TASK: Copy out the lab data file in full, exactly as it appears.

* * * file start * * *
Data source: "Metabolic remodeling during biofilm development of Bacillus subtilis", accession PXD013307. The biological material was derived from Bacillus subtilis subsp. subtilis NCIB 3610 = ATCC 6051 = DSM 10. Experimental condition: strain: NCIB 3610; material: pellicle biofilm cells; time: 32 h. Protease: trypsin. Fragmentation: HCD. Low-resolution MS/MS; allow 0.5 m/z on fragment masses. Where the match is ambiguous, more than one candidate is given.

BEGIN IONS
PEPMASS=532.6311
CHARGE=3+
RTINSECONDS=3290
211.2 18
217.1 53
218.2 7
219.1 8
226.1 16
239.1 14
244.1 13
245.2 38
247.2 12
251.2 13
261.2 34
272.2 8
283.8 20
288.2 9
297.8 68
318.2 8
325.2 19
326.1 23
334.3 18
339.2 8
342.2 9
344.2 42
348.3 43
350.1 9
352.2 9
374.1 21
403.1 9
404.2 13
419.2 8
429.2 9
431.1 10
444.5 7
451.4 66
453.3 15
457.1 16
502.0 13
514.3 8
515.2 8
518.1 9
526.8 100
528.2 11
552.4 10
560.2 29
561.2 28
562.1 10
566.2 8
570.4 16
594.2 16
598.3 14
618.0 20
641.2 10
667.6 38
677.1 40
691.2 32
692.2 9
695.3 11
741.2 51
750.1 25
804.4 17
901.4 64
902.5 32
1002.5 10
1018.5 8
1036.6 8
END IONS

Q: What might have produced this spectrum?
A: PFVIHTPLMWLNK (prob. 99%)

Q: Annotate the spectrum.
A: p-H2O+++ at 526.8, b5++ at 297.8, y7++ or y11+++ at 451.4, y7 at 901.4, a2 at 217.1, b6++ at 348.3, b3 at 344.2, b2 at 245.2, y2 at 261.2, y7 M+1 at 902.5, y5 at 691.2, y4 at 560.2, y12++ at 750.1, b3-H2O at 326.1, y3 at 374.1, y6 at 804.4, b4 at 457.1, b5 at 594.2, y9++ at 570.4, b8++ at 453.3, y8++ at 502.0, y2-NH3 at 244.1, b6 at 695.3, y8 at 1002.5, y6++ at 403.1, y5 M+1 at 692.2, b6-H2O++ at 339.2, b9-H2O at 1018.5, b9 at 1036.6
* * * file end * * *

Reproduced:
Data source: "Metabolic remodeling during biofilm development of Bacillus subtilis", accession PXD013307. The biological material was derived from Bacillus subtilis subsp. subtilis NCIB 3610 = ATCC 6051 = DSM 10. Experimental condition: strain: NCIB 3610; material: pellicle biofilm cells; time: 32 h. Protease: trypsin. Fragmentation: HCD. Low-resolution MS/MS; allow 0.5 m/z on fragment masses. Where the match is ambiguous, more than one candidate is given.

BEGIN IONS
PEPMASS=532.6311
CHARGE=3+
RTINSECONDS=3290
211.2 18
217.1 53
218.2 7
219.1 8
226.1 16
239.1 14
244.1 13
245.2 38
247.2 12
251.2 13
261.2 34
272.2 8
283.8 20
288.2 9
297.8 68
318.2 8
325.2 19
326.1 23
334.3 18
339.2 8
342.2 9
344.2 42
348.3 43
350.1 9
352.2 9
374.1 21
403.1 9
404.2 13
419.2 8
429.2 9
431.1 10
444.5 7
451.4 66
453.3 15
457.1 16
502.0 13
514.3 8
515.2 8
518.1 9
526.8 100
528.2 11
552.4 10
560.2 29
561.2 28
562.1 10
566.2 8
570.4 16
594.2 16
598.3 14
618.0 20
641.2 10
667.6 38
677.1 40
691.2 32
692.2 9
695.3 11
741.2 51
750.1 25
804.4 17
901.4 64
902.5 32
1002.5 10
1018.5 8
1036.6 8
END IONS

Q: What might have produced this spectrum?
A: PFVIHTPLMWLNK (prob. 99%)

Q: Annotate the spectrum.
A: p-H2O+++ at 526.8, b5++ at 297.8, y7++ or y11+++ at 451.4, y7 at 901.4, a2 at 217.1, b6++ at 348.3, b3 at 344.2, b2 at 245.2, y2 at 261.2, y7 M+1 at 902.5, y5 at 691.2, y4 at 560.2, y12++ at 750.1, b3-H2O at 326.1, y3 at 374.1, y6 at 804.4, b4 at 457.1, b5 at 594.2, y9++ at 570.4, b8++ at 453.3, y8++ at 502.0, y2-NH3 at 244.1, b6 at 695.3, y8 at 1002.5, y6++ at 403.1, y5 M+1 at 692.2, b6-H2O++ at 339.2, b9-H2O at 1018.5, b9 at 1036.6